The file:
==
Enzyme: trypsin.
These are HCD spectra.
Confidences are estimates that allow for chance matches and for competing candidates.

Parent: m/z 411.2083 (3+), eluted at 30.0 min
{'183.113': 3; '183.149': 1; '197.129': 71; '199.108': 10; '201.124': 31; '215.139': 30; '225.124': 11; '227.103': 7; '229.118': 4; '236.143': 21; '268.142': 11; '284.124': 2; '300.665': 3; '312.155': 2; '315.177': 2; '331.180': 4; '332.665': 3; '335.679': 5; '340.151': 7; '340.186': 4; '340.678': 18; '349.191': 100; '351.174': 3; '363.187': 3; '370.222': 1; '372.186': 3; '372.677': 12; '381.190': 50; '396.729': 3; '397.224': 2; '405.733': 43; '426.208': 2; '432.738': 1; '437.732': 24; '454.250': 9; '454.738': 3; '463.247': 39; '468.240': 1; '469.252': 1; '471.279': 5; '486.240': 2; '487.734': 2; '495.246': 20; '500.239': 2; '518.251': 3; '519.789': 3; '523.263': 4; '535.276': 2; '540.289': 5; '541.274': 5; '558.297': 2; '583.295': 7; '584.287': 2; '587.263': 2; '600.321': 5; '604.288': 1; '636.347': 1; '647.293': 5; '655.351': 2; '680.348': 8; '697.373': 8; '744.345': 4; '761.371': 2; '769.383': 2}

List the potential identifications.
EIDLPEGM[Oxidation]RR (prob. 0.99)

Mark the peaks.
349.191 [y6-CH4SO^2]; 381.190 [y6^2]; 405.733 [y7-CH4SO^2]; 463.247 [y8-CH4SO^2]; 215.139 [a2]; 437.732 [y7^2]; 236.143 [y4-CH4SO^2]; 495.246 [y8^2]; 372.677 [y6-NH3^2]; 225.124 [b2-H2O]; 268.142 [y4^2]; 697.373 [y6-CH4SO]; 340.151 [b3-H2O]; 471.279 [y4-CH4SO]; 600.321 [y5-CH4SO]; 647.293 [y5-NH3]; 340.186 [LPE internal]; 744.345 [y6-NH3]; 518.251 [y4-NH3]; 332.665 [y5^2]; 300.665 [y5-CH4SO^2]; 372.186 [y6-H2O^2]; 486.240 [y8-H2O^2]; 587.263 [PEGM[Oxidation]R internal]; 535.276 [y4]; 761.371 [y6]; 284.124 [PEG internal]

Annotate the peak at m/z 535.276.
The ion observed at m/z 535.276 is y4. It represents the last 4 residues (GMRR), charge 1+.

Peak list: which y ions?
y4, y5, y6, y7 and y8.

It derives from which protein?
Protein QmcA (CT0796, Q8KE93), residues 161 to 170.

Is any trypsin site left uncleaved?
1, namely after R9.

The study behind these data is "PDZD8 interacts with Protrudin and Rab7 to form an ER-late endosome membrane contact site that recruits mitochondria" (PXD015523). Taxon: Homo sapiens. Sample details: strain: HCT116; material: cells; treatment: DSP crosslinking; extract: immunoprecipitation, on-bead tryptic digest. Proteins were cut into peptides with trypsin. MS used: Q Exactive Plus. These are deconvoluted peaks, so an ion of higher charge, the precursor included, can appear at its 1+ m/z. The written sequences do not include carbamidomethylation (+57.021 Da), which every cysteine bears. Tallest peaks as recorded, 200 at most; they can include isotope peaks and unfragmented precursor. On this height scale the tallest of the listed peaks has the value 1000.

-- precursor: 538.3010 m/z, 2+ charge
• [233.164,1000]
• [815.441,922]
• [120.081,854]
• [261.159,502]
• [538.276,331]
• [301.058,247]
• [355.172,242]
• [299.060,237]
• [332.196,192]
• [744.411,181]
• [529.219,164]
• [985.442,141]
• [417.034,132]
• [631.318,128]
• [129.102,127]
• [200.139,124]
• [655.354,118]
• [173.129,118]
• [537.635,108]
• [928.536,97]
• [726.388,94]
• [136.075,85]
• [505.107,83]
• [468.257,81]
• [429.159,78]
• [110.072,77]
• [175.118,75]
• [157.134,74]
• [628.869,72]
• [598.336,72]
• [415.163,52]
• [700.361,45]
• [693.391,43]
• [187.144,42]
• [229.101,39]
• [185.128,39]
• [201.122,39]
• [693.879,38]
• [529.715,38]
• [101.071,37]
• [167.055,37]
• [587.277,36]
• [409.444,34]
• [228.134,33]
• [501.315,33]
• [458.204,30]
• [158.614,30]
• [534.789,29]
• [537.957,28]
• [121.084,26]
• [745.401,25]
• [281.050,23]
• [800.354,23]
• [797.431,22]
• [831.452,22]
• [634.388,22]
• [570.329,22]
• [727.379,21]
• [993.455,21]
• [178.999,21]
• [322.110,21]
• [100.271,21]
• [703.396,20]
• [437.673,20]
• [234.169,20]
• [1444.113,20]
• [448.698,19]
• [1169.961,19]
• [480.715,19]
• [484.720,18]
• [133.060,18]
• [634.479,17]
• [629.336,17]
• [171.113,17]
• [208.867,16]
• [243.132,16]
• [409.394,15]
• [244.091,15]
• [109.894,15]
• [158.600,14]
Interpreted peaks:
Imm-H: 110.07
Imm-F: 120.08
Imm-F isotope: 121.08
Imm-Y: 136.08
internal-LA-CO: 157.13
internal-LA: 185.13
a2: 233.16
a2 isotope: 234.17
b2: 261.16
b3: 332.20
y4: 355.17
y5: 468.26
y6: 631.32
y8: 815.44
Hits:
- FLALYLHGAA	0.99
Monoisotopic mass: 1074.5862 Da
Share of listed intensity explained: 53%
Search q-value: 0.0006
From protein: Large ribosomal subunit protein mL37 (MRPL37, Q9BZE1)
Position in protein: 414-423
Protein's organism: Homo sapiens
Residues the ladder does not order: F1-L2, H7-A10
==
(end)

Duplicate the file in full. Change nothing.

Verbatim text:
Enzyme: trypsin.
These are HCD spectra.
Confidences are estimates that allow for chance matches and for competing candidates.

Parent: m/z 411.2083 (3+), eluted at 30.0 min
{'183.113': 3; '183.149': 1; '197.129': 71; '199.108': 10; '201.124': 31; '215.139': 30; '225.124': 11; '227.103': 7; '229.118': 4; '236.143': 21; '268.142': 11; '284.124': 2; '300.665': 3; '312.155': 2; '315.177': 2; '331.180': 4; '332.665': 3; '335.679': 5; '340.151': 7; '340.186': 4; '340.678': 18; '349.191': 100; '351.174': 3; '363.187': 3; '370.222': 1; '372.186': 3; '372.677': 12; '381.190': 50; '396.729': 3; '397.224': 2; '405.733': 43; '426.208': 2; '432.738': 1; '437.732': 24; '454.250': 9; '454.738': 3; '463.247': 39; '468.240': 1; '469.252': 1; '471.279': 5; '486.240': 2; '487.734': 2; '495.246': 20; '500.239': 2; '518.251': 3; '519.789': 3; '523.263': 4; '535.276': 2; '540.289': 5; '541.274': 5; '558.297': 2; '583.295': 7; '584.287': 2; '587.263': 2; '600.321': 5; '604.288': 1; '636.347': 1; '647.293': 5; '655.351': 2; '680.348': 8; '697.373': 8; '744.345': 4; '761.371': 2; '769.383': 2}

List the potential identifications.
EIDLPEGM[Oxidation]RR (prob. 0.99)

Mark the peaks.
349.191 [y6-CH4SO^2]; 381.190 [y6^2]; 405.733 [y7-CH4SO^2]; 463.247 [y8-CH4SO^2]; 215.139 [a2]; 437.732 [y7^2]; 236.143 [y4-CH4SO^2]; 495.246 [y8^2]; 372.677 [y6-NH3^2]; 225.124 [b2-H2O]; 268.142 [y4^2]; 697.373 [y6-CH4SO]; 340.151 [b3-H2O]; 471.279 [y4-CH4SO]; 600.321 [y5-CH4SO]; 647.293 [y5-NH3]; 340.186 [LPE internal]; 744.345 [y6-NH3]; 518.251 [y4-NH3]; 332.665 [y5^2]; 300.665 [y5-CH4SO^2]; 372.186 [y6-H2O^2]; 486.240 [y8-H2O^2]; 587.263 [PEGM[Oxidation]R internal]; 535.276 [y4]; 761.371 [y6]; 284.124 [PEG internal]

Annotate the peak at m/z 535.276.
The ion observed at m/z 535.276 is y4. It represents the last 4 residues (GMRR), charge 1+.

Peak list: which y ions?
y4, y5, y6, y7 and y8.

It derives from which protein?
Protein QmcA (CT0796, Q8KE93), residues 161 to 170.

Is any trypsin site left uncleaved?
1, namely after R9.

The study behind these data is "PDZD8 interacts with Protrudin and Rab7 to form an ER-late endosome membrane contact site that recruits mitochondria" (PXD015523). Taxon: Homo sapiens. Sample details: strain: HCT116; material: cells; treatment: DSP crosslinking; extract: immunoprecipitation, on-bead tryptic digest. Proteins were cut into peptides with trypsin. MS used: Q Exactive Plus. These are deconvoluted peaks, so an ion of higher charge, the precursor included, can appear at its 1+ m/z. The written sequences do not include carbamidomethylation (+57.021 Da), which every cysteine bears. Tallest peaks as recorded, 200 at most; they can include isotope peaks and unfragmented precursor. On this height scale the tallest of the listed peaks has the value 1000.

-- precursor: 538.3010 m/z, 2+ charge
• [233.164,1000]
• [815.441,922]
• [120.081,854]
• [261.159,502]
• [538.276,331]
• [301.058,247]
• [355.172,242]
• [299.060,237]
• [332.196,192]
• [744.411,181]
• [529.219,164]
• [985.442,141]
• [417.034,132]
• [631.318,128]
• [129.102,127]
• [200.139,124]
• [655.354,118]
• [173.129,118]
• [537.635,108]
• [928.536,97]
• [726.388,94]
• [136.075,85]
• [505.107,83]
• [468.257,81]
• [429.159,78]
• [110.072,77]
• [175.118,75]
• [157.134,74]
• [628.869,72]
• [598.336,72]
• [415.163,52]
• [700.361,45]
• [693.391,43]
• [187.144,42]
• [229.101,39]
• [185.128,39]
• [201.122,39]
• [693.879,38]
• [529.715,38]
• [101.071,37]
• [167.055,37]
• [587.277,36]
• [409.444,34]
• [228.134,33]
• [501.315,33]
• [458.204,30]
• [158.614,30]
• [534.789,29]
• [537.957,28]
• [121.084,26]
• [745.401,25]
• [281.050,23]
• [800.354,23]
• [797.431,22]
• [831.452,22]
• [634.388,22]
• [570.329,22]
• [727.379,21]
• [993.455,21]
• [178.999,21]
• [322.110,21]
• [100.271,21]
• [703.396,20]
• [437.673,20]
• [234.169,20]
• [1444.113,20]
• [448.698,19]
• [1169.961,19]
• [480.715,19]
• [484.720,18]
• [133.060,18]
• [634.479,17]
• [629.336,17]
• [171.113,17]
• [208.867,16]
• [243.132,16]
• [409.394,15]
• [244.091,15]
• [109.894,15]
• [158.600,14]
Interpreted peaks:
Imm-H: 110.07
Imm-F: 120.08
Imm-F isotope: 121.08
Imm-Y: 136.08
internal-LA-CO: 157.13
internal-LA: 185.13
a2: 233.16
a2 isotope: 234.17
b2: 261.16
b3: 332.20
y4: 355.17
y5: 468.26
y6: 631.32
y8: 815.44
Hits:
- FLALYLHGAA	0.99
Monoisotopic mass: 1074.5862 Da
Share of listed intensity explained: 53%
Search q-value: 0.0006
From protein: Large ribosomal subunit protein mL37 (MRPL37, Q9BZE1)
Position in protein: 414-423
Protein's organism: Homo sapiens
Residues the ladder does not order: F1-L2, H7-A10